Johnson & Johnson’s Janssen Pharmaceuticals is trying to squash allegations that its top selling type 2 diabetes drug Invokana caused a man to develop a life threatening condition, ketoacidosis. The drug company nitpicked plaintiff Arthur Portnoff’s claims that ranged from failure to warn and strict liability to breach of warranty and design defects.
Portnoff filed a complaint in December in the Philadelphia County Court of Common Pleas, alleging he began taking Invokana in November 2014 and developed ketoacidosis in February 2015 and required hospitalization. Portnoff currently lives in Texas but claims he took the medication in Philadelphia when he was living in Delaware.
Ketoacidosis is a condition in which too much acid builds up in the blood. If left untreated, it can lead to diabetic coma and death. The condition is generally seen in patients with type 1 diabetes who develop high blood sugar. Type 2 diabetics taking Invokana can develop ketoacidosis without registering high blood sugar levels.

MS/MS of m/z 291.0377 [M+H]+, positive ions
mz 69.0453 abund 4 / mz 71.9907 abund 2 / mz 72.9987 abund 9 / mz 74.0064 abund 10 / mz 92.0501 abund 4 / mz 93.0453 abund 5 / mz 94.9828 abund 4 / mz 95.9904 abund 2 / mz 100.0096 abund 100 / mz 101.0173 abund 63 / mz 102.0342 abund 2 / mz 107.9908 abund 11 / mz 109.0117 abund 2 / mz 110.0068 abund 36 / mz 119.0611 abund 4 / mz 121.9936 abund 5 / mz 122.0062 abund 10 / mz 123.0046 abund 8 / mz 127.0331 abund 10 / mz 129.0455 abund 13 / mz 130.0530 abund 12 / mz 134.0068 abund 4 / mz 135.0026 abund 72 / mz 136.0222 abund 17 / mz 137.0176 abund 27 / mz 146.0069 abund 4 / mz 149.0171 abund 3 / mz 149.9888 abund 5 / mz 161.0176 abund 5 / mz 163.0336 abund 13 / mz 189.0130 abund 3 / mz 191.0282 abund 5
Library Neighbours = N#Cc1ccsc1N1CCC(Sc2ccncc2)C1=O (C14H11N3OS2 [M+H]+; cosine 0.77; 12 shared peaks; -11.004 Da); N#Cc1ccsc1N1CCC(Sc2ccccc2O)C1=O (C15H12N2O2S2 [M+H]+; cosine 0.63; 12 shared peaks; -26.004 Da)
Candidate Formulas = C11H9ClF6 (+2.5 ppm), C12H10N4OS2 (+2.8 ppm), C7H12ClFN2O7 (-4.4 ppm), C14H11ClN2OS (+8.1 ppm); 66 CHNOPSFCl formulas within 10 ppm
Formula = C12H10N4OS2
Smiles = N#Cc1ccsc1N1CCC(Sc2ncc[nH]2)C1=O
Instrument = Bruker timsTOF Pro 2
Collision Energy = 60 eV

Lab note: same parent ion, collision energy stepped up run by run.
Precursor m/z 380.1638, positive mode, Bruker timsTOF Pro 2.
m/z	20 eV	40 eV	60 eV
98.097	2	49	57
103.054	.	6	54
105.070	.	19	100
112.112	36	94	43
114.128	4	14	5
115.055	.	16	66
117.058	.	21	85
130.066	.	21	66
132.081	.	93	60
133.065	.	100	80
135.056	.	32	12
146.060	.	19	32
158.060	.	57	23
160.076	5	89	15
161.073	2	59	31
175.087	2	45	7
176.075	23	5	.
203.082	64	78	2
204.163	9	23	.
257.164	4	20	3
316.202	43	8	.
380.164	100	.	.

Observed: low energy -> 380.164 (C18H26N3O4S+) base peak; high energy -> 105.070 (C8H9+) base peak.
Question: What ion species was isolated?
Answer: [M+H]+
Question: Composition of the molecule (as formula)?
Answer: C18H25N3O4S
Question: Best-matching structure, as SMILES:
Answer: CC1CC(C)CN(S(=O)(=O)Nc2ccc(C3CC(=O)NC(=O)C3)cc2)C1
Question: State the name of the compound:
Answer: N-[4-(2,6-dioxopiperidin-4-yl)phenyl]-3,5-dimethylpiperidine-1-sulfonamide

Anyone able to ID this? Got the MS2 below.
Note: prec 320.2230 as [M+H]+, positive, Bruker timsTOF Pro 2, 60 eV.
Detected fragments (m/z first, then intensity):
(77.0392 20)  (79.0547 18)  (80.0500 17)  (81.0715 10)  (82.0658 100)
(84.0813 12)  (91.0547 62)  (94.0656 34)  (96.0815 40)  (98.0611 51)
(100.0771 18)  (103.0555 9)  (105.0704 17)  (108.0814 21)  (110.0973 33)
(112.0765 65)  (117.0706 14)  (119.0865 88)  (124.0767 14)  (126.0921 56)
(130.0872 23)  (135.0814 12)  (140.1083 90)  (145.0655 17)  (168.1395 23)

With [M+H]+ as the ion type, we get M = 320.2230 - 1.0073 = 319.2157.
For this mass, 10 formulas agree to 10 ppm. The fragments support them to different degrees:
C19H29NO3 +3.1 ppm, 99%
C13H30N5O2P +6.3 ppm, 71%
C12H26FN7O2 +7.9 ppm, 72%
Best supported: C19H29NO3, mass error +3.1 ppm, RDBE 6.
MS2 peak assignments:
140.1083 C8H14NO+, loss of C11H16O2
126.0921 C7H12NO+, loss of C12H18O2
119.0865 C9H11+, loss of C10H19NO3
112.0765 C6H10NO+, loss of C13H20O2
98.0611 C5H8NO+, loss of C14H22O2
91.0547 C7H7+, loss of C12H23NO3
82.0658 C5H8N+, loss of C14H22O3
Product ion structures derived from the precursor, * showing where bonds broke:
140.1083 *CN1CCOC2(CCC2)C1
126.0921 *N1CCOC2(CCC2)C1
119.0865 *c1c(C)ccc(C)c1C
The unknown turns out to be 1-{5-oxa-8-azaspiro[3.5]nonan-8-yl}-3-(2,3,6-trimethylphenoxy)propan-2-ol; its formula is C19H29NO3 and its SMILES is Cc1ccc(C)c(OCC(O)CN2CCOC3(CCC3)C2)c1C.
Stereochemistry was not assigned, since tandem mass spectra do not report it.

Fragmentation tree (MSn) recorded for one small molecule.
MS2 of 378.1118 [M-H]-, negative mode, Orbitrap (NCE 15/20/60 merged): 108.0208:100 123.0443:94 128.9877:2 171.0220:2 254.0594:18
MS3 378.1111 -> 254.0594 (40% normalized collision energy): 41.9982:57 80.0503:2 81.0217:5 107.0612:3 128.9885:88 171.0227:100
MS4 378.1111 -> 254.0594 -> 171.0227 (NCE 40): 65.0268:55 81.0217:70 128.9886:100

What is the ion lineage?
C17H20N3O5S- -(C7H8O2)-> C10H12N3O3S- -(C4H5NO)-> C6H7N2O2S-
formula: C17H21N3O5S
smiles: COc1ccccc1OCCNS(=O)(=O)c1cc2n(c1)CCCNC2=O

Portnoff’s design defect claims allege the medication’s risks outweigh its benefits. His lawsuit also claims that Janssen was aware of the risks Invokana posed but failed to adequately warn the public, nor did the company conduct enough studies to ensure the drug’s safety in patients. Janssen is also accused of not notifying the FDA about the risks associated with its type 2 diabetes drug.
Janssen responded last month that strict liability did not apply under Delaware or Pennsylvania law, and that Portnoff’s claims for breach of warranty were without merit. Thus, the drug company argued, Portnoff’s lawsuit should be thrown out.
Janssen is fighting uphill battles in dozens of similar lawsuits alleging use of Invokana causes injuries such as ketoacidosis.